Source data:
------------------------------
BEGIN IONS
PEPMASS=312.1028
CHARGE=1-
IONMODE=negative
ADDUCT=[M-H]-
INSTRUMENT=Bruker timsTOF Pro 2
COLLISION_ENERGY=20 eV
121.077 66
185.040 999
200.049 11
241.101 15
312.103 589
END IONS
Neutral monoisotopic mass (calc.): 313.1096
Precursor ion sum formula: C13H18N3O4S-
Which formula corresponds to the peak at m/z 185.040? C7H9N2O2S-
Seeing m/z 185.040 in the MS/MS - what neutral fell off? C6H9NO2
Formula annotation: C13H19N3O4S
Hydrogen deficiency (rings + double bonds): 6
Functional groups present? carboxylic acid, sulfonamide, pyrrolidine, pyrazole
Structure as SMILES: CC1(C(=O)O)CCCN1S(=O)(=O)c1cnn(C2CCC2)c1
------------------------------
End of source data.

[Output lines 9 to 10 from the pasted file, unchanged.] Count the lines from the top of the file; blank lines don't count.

185.040 999
200.049 11